Dr Teo Ho Pin, the Coordinating Chairman of the 14 PAP Town Councils, released a 26 points rebuttal to the questions about selling the software to AIMS, a PAP backed company, and leasing back of it, highlighted some bad IT management practices on developing the original software.

So if you don't have any background in IT but left in charge of a IT program, here are some lessons you can learn from the whole issue.

Lesson 1: Software should aim to be OS and Application agnostic

5. After a comprehensive review, D&T identified various deficiencies and gaps in the system. The main issue, however, was that the system was becoming obsolete and unmaintainable. It had been built in 2003, on Microsoft Windows XP and Oracle Financial 11 platforms. By 2010, Windows XP had been superseded  by Windows Vista as well as Windows 7, and Oracle would soon phase out and discontinue support to its Financial 11 platform.

We are well aware that that Windows and Oracle changes OS and software versions quite often. The original software should have been OS and application agnostic.

Who was in charge of building the original software? Was the question of Windows OS and Oracle upgrade/change considered during the building of the original software?

Ignoring the agnostic approach would lead this types of issue cropping up when a new version of an OS or application is launched.

Lesson 2: Give yourself more than two years head start to evaluate expiring IT contracts

4. In 2010, the NCS contract was going to expire. The TCs got together and jointly appointed Deloitte and Touche Enterprise Risk Services Pte Ltd (“D&T”) to advise on the review of the computer system for all the TCs. Several meetings were held with D&T.

With the contract with NCS expiring in Oct 2010, PAP Town Councils only gave themselves less than one year to evaluate the software.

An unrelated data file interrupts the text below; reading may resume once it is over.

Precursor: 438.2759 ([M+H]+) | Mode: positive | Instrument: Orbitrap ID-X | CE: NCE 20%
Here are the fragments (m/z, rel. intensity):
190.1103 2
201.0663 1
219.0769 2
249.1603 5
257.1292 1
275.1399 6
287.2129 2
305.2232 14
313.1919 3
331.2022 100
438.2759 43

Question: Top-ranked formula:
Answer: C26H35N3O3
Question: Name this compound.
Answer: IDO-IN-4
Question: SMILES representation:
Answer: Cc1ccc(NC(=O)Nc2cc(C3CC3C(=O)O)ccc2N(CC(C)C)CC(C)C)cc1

If possible, give yourself a two years head start or more if you can to evaluate your software contract. This will give you time to evaluate and even create a new contract for IT services, especially for mission critical applications.

Lesson 3: Ensure your IT contract allow room for size variation.

22. Under the contract with AIM, the TCs could terminate the arrangements by giving one month’s notice if the TCs were not satisfied with AIM’s performance. Similarly, AIM could terminate by giving one month’s notice in the event of material changes to the membership of a TC, or to the scope and duties of a TC, like changes to its boundaries. This is reasonable as the contractor has agreed to provide services on the basis of the existing TC- and town-boundaries, and priced this assumption into the tender. Should this change materially, the contractor could end up providing services to a TC which comprises a much larger area and more residents, but at the same price.

Just as in life, data size, such as town boundaries, is bound to change and at most of the time, it is beyond your control. Make sure your IT contracts cover changes so that you will be charged a hefty bill at the end of the day.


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